Merry Christmas, everybody.

Rogue One is a one-hit wonder

24-Dec-16 9:30 AM by
Filed under Potpourri, Star Wars; 2 comments.

This holiday season marks several milestones, including the first standalone Star Wars movie. Rogue One debuted this month and is set immediately before the events of 1977's Episode IV: A New Hope, answering several of the questions raised by that movie. In many ways, Rogue One defies what we've come to expect from a Star Wars movie: there is no opening scroll, no Jedi, and no hope — this is a dark movie, more akin to a war film, and is inappropriate for children. That's all in stark contrast to the lighter fare of the original trilogy, which resulted in Kenner toys being popular Christmas gifts; I would be astonished and mildly horrified if any of Rogue One's cast were found under the tree this year.

For all those differences, I liked Rogue One. It belongs in the Star Wars universe and shows a different side of it, both establishing and emphasizing the enormity of the Empire and the desperation and necessity of the Rebel Alliance. There are plenty of hooks and tie-ins to A New Hope that longtime fans will appreciate — though I can't imagine that anyone not well-versed in Star Wars lore will even understand this "standalone" film.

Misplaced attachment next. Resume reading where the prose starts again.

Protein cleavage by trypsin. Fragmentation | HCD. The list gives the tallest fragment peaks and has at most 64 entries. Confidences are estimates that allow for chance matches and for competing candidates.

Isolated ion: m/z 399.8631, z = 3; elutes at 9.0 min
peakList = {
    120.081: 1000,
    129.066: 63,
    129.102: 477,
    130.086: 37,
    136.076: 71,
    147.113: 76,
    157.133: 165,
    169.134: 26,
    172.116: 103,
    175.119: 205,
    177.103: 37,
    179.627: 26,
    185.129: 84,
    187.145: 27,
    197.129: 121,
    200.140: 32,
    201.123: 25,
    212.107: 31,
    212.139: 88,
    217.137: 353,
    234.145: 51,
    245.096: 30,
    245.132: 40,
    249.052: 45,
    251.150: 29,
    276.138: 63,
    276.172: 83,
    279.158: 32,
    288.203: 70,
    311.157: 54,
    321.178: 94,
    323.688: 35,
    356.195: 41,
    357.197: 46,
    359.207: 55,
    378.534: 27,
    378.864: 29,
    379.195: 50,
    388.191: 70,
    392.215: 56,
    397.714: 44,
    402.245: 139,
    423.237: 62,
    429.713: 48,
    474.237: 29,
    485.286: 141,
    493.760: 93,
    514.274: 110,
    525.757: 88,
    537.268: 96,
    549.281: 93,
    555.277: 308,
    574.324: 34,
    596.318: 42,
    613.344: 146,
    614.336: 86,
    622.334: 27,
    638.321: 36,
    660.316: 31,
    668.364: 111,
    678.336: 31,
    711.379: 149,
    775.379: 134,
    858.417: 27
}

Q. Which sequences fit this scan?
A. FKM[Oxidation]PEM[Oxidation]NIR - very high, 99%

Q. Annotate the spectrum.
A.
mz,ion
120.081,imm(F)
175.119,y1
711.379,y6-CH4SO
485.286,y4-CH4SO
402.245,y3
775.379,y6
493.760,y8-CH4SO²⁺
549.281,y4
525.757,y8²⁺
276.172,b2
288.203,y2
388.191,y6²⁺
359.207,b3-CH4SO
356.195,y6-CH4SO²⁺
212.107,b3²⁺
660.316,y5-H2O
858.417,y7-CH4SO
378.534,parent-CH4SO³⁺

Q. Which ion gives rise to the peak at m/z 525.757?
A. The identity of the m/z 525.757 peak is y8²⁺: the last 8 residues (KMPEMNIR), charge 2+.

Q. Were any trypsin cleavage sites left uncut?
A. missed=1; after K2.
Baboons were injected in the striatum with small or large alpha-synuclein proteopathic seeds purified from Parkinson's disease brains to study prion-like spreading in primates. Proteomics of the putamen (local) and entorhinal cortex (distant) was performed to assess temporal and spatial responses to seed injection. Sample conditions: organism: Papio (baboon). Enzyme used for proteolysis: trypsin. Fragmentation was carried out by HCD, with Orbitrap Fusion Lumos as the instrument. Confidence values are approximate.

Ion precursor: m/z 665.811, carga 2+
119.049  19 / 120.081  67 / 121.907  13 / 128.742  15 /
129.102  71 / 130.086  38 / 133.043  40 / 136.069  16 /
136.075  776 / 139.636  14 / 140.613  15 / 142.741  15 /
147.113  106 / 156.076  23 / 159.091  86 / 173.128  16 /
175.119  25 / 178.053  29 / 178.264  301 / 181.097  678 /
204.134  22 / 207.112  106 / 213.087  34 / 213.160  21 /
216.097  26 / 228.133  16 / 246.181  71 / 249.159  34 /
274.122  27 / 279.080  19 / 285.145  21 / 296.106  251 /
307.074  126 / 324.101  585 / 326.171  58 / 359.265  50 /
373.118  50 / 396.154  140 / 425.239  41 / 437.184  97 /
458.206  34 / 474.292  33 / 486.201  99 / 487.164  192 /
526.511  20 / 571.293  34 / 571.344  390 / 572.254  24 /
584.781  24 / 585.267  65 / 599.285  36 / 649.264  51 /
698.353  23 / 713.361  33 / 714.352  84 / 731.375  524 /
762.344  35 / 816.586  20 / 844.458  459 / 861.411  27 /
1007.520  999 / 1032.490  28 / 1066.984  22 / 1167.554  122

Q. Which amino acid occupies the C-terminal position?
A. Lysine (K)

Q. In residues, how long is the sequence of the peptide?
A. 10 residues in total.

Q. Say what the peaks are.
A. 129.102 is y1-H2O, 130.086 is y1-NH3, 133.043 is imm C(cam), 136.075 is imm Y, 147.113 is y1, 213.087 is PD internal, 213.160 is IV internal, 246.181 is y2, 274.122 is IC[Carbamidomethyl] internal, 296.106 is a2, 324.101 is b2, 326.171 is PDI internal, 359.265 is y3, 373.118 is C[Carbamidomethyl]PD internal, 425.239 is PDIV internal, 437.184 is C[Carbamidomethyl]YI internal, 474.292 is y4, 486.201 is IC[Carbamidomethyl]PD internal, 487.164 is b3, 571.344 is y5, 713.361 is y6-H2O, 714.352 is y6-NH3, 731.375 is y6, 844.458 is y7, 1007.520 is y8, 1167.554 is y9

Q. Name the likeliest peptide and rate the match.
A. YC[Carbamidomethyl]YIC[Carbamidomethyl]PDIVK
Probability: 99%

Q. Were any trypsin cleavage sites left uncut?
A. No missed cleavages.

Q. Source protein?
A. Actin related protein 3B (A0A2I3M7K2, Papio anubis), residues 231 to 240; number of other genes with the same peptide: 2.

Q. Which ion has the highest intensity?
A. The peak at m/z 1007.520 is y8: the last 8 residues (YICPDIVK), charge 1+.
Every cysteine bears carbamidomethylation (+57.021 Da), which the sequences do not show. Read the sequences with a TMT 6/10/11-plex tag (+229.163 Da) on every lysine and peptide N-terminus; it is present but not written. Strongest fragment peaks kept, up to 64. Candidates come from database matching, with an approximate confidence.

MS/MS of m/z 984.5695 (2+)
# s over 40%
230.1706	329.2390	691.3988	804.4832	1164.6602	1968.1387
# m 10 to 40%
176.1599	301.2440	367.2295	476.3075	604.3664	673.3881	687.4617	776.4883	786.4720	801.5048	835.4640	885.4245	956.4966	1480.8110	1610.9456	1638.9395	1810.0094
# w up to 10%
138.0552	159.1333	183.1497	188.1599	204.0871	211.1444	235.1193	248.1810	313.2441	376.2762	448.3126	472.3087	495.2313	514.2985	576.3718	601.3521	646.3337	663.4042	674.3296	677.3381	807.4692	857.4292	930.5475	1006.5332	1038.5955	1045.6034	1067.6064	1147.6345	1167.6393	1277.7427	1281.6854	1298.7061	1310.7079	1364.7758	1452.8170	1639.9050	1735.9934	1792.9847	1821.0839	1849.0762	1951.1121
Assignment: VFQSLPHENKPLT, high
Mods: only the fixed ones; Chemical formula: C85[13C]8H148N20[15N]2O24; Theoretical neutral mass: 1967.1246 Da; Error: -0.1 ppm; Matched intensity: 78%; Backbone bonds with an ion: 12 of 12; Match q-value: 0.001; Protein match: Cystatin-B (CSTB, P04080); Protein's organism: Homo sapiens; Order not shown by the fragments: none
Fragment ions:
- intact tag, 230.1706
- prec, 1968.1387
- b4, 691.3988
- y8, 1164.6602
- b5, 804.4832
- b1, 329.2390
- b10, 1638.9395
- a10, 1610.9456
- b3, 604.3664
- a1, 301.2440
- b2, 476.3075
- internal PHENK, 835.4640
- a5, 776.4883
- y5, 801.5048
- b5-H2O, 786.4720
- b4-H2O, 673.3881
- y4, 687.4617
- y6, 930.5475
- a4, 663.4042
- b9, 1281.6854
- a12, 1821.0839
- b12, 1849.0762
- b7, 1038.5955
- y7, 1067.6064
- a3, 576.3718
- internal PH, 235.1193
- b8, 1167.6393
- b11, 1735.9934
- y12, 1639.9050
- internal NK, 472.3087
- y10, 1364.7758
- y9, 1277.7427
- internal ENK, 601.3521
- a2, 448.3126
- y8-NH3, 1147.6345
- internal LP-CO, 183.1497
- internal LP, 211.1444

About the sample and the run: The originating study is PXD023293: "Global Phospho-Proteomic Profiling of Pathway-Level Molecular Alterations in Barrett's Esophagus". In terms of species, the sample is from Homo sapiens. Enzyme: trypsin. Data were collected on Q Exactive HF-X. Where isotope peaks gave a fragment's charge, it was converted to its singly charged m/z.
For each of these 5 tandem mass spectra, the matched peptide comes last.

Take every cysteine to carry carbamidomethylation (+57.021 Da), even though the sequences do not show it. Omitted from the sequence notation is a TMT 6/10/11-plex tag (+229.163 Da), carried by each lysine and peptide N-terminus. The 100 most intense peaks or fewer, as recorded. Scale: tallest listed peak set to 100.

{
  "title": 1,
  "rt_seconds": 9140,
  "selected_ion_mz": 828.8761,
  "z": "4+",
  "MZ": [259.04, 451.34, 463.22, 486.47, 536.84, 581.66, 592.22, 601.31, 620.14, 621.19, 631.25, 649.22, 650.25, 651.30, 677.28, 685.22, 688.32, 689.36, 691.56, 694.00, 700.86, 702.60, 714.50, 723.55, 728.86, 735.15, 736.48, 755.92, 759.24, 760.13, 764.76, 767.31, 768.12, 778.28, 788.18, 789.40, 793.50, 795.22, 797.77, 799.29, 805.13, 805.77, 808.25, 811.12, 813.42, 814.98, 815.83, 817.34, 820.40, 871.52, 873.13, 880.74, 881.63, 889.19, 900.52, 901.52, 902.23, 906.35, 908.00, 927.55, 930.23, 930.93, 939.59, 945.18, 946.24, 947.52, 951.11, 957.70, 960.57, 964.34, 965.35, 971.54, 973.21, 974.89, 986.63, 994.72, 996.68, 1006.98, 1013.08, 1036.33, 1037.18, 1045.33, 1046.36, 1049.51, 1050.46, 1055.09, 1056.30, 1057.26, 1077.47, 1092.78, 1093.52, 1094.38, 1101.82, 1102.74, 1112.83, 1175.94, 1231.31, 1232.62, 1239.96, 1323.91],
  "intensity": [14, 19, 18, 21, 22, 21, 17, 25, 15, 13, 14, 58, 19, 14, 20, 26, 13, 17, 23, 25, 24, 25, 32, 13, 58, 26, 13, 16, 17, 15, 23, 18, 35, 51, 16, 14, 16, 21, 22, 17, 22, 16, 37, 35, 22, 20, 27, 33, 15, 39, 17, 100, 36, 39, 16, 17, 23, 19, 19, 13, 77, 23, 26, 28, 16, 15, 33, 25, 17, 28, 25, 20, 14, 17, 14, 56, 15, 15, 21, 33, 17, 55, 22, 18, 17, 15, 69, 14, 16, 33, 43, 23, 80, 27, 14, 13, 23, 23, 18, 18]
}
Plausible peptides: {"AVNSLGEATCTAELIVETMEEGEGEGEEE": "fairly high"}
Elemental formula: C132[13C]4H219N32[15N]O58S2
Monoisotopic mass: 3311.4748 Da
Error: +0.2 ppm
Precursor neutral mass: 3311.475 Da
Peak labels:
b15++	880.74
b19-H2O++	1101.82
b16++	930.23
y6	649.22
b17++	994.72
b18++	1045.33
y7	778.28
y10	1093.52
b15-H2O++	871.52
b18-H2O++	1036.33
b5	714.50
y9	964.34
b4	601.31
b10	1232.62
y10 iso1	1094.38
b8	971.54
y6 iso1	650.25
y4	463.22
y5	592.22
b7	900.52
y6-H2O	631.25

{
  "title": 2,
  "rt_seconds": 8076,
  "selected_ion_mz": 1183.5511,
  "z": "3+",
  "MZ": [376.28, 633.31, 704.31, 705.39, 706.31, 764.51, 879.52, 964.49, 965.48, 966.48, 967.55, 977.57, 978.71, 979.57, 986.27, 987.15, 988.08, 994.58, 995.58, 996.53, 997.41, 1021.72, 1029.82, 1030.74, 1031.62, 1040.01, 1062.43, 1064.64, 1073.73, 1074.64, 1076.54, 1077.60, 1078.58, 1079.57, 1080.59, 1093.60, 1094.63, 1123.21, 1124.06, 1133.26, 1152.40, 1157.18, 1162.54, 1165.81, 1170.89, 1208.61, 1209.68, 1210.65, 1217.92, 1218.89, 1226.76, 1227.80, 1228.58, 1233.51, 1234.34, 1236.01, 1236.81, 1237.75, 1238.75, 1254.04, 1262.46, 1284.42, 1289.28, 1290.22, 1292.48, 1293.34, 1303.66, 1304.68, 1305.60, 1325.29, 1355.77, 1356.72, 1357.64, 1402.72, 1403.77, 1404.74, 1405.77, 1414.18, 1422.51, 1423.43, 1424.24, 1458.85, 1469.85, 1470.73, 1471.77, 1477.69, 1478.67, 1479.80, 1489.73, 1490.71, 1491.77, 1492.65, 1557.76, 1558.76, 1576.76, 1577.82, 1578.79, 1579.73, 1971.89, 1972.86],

To that end, I was surprised and disappointed that Rogue One had no apparent bearing on The Force Awakens. Last year's Episode VII raised many questions, and it seemed reasonable that the next Star Wars film to be released would answer some of those questions. After all, this franchise is now being developed by the studio responsible for the Marvel Cinematic Universe, which practically requires you see three movies a year; I expected Disney to give us every reason to see every Star Wars film as well. But ultimately, the characters of Rogue One, while well-written and acted, are forgettable — I walked out of the theater not remembering almost anyone's names.

The story is co-written by John Knoll, Photoshop co-creator and ILM special effects maven. I interviewed Knoll nine years ago about the impact TRON had on the evolution and acceptance of computer-generated special effects. Knoll was already an industry luminary a decade ago, but I had no idea he'd go on to earn a writing credit for such a blockbuster film.

While Rogue One expands the Star Wars universe, it doesn't move it forward: the franchise was fine without it, and it's not required viewing for continued enjoyment of the new trilogy. I saw The Force Awakens twice in theaters and then bought the Blu Ray; by comparison, while I much enjoyed Rogue One and recommend it without hesitation to Star Wars fans, I doubt I'll ever see it again.